Geoffrey Alderman

Taking liberties with the law

By Geoffrey Alderman, August 22, 2011

In last week's JC, Daniel Greenberg considered a private member's bill currently before the House of Lords that seeks to address concerns emanating from reported practices of certain Sharia courts in the UK.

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Knesset is a democratic body

By Geoffrey Alderman, August 12, 2011

A month ago, the Knesset enacted a law to counter the harm being visited upon Israel - including the West Bank - by those who call for a boycott of its academic, economic and cultural institutions. The legislation does not "criminalise" boycotters - no such person will be guilty of a criminal offence, at least insofar as this particular enactment is concerned.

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Death that exposed ignorance

By Geoffrey Alderman, August 8, 2011

What does the sad death of Amy Winehouse (Aleha haShalom) tell us about the ways in which Judaism is perceived within British society?

The late Ms Winehouse and I inhabited different worlds. It's not simply that we came from distinct generations. She lived a lifestyle that I would never have lived and purveyed a musical genre of which I am ignorant. But she was Jewish and so am I.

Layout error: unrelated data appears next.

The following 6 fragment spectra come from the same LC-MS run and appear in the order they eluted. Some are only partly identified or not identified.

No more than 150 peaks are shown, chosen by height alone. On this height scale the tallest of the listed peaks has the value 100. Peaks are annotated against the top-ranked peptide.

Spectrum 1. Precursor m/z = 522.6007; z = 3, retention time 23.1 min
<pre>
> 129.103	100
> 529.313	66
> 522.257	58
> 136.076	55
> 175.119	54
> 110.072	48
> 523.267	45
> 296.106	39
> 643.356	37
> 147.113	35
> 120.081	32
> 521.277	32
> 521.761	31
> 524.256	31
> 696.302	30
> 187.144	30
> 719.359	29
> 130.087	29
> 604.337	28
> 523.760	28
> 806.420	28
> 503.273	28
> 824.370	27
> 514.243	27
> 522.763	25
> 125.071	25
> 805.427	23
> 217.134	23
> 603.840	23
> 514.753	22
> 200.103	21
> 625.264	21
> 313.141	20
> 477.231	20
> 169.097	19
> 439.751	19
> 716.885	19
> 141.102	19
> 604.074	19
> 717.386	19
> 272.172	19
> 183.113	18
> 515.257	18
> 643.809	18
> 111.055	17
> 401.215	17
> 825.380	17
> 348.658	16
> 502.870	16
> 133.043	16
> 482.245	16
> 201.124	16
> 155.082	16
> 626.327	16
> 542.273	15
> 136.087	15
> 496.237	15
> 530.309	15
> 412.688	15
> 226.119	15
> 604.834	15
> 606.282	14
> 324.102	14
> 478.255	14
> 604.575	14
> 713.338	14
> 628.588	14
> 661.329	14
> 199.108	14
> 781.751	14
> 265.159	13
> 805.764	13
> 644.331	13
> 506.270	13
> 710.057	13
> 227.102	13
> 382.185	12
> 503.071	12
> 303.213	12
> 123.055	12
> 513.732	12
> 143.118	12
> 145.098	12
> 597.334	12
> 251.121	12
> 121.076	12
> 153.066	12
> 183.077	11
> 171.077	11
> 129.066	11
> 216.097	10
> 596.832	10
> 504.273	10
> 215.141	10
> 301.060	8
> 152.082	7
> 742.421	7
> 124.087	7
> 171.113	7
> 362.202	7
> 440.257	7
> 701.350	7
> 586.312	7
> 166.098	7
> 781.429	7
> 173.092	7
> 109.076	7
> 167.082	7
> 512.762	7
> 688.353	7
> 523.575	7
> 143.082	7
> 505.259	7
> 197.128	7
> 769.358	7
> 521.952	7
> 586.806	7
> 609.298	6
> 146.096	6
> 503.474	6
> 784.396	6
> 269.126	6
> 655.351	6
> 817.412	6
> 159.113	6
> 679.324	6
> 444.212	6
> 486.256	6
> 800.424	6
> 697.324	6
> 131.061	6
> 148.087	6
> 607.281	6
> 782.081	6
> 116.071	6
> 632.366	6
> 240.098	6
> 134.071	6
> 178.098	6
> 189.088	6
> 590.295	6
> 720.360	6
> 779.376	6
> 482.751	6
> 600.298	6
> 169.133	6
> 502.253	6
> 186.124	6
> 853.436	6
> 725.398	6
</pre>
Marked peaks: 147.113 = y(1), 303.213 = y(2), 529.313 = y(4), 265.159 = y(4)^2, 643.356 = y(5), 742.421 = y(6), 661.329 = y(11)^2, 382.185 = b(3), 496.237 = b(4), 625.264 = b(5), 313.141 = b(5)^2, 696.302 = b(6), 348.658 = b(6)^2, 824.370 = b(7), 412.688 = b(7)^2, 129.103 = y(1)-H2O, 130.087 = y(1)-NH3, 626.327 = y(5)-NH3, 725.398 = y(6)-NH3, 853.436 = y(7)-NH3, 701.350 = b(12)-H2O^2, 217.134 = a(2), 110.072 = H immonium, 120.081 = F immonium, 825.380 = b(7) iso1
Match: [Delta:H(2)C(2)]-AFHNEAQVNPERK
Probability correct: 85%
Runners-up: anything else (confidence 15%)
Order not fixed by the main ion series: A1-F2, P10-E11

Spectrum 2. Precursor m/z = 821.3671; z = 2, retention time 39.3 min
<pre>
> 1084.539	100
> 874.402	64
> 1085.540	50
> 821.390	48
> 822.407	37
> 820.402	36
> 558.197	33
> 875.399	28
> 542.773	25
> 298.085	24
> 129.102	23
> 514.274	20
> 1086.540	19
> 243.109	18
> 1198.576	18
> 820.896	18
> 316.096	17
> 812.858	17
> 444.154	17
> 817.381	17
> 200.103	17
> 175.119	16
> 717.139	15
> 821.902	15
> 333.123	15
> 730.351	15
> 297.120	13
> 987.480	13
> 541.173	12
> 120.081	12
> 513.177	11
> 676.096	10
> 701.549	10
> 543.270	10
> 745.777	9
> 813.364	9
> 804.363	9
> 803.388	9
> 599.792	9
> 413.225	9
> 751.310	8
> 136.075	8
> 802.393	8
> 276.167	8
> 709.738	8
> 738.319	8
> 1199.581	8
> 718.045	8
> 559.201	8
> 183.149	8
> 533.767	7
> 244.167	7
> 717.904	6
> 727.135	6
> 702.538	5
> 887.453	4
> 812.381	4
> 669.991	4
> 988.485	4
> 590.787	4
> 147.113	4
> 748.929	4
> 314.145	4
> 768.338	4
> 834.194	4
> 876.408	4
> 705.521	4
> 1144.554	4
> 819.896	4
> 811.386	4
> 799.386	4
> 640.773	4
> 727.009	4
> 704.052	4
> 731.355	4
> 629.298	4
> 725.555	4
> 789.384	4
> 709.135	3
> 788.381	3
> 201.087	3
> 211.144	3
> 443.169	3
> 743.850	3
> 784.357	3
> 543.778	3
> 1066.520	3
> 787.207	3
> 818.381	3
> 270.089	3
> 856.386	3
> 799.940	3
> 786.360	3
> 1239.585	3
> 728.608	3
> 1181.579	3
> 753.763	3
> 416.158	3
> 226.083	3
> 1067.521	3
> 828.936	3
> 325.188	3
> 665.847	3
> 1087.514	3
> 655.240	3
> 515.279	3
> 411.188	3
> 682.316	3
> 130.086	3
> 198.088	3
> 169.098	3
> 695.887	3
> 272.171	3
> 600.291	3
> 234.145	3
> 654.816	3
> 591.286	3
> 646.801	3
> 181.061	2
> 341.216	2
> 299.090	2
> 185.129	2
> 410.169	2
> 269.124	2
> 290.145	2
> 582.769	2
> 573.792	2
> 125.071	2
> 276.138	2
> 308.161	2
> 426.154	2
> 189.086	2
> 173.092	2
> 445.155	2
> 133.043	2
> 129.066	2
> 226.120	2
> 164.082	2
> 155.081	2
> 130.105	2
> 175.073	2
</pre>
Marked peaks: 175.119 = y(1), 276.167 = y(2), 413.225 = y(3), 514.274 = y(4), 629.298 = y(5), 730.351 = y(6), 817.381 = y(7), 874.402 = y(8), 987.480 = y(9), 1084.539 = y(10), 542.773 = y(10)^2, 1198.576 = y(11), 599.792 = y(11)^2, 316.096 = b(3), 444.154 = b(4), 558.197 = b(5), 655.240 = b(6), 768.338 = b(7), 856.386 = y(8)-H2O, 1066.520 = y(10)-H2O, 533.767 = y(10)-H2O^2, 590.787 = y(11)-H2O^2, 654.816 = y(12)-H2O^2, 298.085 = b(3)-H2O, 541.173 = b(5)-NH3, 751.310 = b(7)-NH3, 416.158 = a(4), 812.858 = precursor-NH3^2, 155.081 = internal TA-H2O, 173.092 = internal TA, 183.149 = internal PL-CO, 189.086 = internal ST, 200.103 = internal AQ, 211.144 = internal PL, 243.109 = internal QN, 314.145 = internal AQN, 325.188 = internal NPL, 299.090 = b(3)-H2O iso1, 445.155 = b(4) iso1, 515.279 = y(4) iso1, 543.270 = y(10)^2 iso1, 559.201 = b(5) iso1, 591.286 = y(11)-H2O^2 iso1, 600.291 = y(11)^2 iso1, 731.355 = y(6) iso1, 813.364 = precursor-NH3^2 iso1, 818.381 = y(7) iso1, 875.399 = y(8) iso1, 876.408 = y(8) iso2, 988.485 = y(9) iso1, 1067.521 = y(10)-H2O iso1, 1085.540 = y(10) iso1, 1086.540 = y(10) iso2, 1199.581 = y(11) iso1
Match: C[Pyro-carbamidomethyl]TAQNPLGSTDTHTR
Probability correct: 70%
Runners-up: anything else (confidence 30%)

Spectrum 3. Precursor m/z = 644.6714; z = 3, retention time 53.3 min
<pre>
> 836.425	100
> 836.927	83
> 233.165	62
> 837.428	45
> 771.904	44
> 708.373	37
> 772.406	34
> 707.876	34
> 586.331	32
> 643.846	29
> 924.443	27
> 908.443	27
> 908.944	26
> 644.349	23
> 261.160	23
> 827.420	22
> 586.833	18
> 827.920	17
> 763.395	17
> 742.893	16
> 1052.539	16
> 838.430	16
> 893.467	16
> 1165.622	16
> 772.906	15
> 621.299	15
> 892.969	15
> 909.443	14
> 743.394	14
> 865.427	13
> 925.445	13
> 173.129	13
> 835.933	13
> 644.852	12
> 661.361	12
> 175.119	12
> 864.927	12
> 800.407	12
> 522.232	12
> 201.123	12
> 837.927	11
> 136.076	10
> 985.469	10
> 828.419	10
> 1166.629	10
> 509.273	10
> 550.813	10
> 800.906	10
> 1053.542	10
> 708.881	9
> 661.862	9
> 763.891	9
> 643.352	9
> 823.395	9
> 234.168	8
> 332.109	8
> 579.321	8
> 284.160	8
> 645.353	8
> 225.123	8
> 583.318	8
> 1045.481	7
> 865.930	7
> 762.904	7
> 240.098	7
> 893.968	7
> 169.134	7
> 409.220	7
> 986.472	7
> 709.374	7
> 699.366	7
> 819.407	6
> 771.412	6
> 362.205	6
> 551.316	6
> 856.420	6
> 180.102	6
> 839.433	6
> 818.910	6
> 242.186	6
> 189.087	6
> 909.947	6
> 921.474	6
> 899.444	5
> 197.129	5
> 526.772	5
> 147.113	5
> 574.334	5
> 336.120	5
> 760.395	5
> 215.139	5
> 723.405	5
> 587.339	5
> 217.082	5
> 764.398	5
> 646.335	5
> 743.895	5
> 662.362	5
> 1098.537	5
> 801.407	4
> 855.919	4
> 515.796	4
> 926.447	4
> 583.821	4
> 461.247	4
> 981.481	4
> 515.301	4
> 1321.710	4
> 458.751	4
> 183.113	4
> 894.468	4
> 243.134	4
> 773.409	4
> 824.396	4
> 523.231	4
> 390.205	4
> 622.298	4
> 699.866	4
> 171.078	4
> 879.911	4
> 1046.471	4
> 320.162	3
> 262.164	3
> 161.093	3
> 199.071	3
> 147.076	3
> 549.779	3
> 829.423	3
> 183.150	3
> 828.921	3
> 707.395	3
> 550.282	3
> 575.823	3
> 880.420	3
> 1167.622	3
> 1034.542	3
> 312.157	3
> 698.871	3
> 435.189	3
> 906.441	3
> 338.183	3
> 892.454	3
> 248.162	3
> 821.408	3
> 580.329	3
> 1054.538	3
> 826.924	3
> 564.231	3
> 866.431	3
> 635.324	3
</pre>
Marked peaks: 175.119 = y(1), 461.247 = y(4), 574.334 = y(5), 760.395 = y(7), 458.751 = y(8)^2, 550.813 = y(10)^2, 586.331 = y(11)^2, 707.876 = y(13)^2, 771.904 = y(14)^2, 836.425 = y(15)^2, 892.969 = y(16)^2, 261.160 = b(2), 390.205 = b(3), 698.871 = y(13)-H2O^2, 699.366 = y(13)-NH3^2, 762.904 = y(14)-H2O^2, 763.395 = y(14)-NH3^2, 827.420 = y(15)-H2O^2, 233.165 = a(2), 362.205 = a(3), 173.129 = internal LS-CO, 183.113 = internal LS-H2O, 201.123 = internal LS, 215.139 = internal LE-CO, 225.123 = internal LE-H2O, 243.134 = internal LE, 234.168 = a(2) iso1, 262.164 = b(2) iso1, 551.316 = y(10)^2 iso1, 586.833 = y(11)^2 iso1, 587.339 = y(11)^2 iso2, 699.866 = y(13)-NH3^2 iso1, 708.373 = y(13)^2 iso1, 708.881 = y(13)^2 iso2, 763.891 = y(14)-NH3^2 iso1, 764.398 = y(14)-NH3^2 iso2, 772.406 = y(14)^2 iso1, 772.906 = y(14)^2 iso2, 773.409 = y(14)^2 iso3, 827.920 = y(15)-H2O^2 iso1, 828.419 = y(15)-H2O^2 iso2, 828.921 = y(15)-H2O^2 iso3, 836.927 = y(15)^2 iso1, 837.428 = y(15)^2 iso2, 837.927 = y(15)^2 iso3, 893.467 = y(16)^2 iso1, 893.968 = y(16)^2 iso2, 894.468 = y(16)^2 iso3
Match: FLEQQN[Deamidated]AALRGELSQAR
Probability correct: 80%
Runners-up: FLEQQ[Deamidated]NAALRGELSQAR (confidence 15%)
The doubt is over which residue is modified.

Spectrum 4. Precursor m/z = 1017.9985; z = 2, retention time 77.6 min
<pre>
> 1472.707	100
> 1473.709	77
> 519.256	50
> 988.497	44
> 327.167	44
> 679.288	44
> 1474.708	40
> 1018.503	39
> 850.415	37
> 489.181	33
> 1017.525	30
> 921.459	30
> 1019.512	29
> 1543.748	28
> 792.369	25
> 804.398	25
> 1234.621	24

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JLC cashes in on Board game

By Geoffrey Alderman, July 29, 2011

On July 17, members of the Board of Deputies were privileged to witness a PowerPoint presentation given by Mick Davis, chair of the United Jewish Israel Appeal and head of the trustees of the Jewish Leadership Council.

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Making sense of bad behaviour

By Geoffrey Alderman, July 22, 2011

As part of the South Bank Literature Festival on July 10 a debate took place between supporters and opponents of what was termed "cultural boycott". The discussion was billed as an event focused on cultural boycotts in general and whether such devices "can be an effective, indeed morally imperative, political strategy".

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When the 'pogrom of the valleys' erupted in Wales

By Geoffrey Alderman, July 21, 2011

In 1966, while researching the background to Britain's first-ever national railway strike (August 1911), I came across a minute written by Winston Churchill, then Home Secretary in Asquith's Liberal government. That year was a bad one for industrial disputes and for public order. Churchill had a penchant for ordering the army to succeed where he judged the police had failed.